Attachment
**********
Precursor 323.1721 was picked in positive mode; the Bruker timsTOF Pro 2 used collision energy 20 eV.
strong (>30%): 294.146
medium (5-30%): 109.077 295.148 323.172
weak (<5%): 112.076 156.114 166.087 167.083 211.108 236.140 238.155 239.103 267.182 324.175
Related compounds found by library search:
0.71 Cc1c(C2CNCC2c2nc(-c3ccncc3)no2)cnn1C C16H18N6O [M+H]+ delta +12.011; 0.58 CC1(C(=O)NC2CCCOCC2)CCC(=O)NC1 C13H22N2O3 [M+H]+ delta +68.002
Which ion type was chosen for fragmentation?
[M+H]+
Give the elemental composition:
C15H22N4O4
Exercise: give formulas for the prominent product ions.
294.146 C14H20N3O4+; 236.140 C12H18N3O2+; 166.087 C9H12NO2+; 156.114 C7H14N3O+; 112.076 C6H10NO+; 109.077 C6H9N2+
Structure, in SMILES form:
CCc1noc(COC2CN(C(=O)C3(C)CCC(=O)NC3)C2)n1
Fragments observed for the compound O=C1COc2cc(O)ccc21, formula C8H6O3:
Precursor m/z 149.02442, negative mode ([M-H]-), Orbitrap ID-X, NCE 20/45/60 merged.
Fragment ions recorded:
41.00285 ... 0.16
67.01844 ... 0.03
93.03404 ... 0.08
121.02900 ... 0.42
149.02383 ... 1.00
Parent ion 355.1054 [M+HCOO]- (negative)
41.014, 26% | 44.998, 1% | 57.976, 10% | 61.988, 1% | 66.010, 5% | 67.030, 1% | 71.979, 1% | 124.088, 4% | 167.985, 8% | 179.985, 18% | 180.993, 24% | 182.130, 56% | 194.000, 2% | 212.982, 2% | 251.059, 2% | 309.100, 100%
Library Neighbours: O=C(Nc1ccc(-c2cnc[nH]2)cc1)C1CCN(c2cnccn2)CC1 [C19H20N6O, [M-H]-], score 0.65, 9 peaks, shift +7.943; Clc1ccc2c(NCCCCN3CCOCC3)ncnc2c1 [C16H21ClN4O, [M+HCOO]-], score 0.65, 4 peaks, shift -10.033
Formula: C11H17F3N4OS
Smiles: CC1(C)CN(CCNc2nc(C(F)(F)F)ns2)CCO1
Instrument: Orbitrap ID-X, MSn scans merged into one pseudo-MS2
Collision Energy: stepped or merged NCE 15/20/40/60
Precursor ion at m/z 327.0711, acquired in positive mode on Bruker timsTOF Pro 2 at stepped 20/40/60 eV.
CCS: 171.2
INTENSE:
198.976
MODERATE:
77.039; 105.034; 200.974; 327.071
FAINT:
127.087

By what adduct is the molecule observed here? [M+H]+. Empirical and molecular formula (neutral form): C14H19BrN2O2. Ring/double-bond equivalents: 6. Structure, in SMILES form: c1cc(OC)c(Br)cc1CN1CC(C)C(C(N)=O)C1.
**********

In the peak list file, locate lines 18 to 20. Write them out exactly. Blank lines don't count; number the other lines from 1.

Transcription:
41.00285 ... 0.16
67.01844 ... 0.03
93.03404 ... 0.08